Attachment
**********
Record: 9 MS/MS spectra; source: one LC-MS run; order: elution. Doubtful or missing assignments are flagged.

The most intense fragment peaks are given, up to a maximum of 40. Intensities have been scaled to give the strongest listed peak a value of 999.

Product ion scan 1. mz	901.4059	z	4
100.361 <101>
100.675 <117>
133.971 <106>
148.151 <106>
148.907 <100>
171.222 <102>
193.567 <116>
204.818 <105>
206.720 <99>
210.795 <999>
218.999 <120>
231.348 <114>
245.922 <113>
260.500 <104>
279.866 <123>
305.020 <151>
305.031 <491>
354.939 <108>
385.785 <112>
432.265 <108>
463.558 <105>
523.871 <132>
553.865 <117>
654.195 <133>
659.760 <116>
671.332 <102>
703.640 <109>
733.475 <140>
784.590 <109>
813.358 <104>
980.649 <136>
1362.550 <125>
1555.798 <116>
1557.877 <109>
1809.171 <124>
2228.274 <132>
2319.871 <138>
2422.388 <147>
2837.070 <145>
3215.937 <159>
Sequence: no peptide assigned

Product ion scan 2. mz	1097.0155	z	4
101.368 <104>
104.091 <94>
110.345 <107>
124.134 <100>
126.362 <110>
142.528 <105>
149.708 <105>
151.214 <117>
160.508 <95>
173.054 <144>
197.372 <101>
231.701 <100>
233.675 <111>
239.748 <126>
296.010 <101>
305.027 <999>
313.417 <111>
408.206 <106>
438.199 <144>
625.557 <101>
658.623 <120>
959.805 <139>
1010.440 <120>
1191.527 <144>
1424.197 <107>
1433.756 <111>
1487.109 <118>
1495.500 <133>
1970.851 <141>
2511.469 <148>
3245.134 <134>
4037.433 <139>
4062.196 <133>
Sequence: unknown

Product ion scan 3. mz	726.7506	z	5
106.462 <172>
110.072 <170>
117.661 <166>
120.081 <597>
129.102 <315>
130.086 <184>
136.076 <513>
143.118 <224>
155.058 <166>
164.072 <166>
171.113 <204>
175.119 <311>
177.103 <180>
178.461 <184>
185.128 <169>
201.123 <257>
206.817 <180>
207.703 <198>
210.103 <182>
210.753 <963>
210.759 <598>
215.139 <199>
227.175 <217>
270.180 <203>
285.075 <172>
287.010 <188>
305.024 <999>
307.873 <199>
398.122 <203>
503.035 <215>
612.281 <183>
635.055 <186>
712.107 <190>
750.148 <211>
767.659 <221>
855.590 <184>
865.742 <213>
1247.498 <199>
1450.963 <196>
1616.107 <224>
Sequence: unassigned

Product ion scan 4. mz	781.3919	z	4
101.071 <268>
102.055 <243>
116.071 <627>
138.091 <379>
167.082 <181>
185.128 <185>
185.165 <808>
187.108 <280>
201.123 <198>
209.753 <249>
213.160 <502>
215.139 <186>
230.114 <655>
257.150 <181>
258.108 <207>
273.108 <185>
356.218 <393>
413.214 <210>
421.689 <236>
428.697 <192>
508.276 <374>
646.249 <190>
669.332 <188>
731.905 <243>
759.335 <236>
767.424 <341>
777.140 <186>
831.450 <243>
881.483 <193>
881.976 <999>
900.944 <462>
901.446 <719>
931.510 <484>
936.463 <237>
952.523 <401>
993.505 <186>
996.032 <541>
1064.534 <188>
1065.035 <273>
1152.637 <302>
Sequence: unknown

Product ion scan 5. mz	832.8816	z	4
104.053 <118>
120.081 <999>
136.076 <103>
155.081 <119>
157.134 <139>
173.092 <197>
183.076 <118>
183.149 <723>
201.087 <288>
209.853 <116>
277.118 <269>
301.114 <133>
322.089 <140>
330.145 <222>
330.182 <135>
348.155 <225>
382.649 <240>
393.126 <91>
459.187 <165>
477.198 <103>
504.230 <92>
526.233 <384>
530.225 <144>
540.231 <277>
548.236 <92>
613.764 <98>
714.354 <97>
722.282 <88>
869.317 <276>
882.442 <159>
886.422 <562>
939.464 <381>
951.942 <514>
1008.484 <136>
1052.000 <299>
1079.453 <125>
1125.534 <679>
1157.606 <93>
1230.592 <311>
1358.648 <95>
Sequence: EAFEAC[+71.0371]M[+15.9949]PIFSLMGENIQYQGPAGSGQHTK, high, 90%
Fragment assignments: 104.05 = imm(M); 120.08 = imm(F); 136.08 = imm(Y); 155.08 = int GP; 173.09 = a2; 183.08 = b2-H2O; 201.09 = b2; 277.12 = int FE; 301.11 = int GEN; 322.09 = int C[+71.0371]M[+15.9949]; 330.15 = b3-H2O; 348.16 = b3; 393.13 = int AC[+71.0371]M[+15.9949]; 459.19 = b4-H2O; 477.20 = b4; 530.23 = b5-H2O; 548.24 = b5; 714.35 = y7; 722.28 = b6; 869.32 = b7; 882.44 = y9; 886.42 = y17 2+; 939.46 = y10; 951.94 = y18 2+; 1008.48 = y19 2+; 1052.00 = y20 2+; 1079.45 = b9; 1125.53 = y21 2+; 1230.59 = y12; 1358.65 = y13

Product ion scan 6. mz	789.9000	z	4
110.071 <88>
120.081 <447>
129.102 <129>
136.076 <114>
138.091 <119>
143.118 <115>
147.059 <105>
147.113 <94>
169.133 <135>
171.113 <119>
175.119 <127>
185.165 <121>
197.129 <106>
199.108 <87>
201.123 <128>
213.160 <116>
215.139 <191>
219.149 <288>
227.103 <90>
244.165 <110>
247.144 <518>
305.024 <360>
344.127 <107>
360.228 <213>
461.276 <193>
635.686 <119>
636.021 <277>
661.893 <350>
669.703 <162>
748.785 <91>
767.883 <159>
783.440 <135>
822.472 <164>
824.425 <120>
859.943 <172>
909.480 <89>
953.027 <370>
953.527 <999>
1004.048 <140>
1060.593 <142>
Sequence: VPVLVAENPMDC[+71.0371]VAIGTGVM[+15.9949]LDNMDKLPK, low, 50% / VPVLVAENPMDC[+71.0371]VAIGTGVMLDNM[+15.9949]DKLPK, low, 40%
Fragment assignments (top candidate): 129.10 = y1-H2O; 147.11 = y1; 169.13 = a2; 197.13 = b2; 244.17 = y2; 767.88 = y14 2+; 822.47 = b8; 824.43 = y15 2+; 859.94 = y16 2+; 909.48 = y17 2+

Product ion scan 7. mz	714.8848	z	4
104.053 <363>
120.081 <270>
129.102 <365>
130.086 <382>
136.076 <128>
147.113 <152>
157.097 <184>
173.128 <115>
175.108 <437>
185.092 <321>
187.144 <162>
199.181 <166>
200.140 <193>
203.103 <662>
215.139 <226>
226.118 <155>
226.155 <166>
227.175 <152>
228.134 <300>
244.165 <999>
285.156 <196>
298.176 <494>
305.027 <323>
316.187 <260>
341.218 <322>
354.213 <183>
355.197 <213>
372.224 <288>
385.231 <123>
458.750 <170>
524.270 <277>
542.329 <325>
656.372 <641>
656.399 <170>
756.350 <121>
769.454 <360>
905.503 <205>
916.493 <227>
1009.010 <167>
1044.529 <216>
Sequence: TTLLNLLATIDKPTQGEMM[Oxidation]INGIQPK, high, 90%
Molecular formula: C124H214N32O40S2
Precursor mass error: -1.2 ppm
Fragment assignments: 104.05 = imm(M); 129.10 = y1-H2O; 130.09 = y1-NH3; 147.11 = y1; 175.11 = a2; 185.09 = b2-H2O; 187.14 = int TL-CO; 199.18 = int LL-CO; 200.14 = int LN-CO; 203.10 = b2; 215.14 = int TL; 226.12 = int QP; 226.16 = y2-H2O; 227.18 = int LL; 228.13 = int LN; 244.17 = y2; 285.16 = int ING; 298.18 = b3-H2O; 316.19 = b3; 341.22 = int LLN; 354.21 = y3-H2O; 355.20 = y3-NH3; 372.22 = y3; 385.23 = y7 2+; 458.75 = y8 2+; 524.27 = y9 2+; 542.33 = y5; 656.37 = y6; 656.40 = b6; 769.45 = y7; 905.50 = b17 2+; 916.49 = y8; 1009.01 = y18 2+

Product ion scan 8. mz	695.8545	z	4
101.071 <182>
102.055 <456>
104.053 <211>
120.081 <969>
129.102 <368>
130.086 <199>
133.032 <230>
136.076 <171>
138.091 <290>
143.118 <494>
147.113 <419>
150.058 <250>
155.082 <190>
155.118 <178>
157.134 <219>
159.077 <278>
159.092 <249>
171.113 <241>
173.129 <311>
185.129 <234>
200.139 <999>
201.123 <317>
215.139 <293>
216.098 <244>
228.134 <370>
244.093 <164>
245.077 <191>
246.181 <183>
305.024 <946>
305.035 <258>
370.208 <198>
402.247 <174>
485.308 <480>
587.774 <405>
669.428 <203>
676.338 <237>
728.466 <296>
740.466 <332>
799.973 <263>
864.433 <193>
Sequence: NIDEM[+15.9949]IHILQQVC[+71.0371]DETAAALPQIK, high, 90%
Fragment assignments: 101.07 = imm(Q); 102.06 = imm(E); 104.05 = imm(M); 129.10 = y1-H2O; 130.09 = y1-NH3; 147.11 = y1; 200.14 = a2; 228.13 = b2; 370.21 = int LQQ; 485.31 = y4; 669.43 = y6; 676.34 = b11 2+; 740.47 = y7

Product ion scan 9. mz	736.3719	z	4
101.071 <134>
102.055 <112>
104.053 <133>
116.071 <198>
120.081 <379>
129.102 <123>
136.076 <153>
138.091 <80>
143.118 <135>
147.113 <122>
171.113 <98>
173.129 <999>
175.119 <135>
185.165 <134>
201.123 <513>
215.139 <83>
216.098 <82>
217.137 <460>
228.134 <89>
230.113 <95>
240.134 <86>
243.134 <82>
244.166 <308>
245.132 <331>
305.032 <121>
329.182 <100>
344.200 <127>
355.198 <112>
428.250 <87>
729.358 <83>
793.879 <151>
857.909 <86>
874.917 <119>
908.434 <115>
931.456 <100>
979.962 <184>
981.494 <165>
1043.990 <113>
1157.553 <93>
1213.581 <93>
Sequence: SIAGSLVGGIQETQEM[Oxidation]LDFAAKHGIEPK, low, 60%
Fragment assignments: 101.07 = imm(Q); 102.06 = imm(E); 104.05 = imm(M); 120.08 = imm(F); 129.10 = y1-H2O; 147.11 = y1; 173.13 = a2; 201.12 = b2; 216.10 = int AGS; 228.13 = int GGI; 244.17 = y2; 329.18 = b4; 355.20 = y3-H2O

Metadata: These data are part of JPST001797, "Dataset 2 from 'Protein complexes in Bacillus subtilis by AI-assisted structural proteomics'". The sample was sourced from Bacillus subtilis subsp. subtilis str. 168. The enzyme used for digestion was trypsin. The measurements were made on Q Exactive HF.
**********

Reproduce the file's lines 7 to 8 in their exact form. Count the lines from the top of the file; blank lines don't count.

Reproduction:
148.151 <106>
148.907 <100>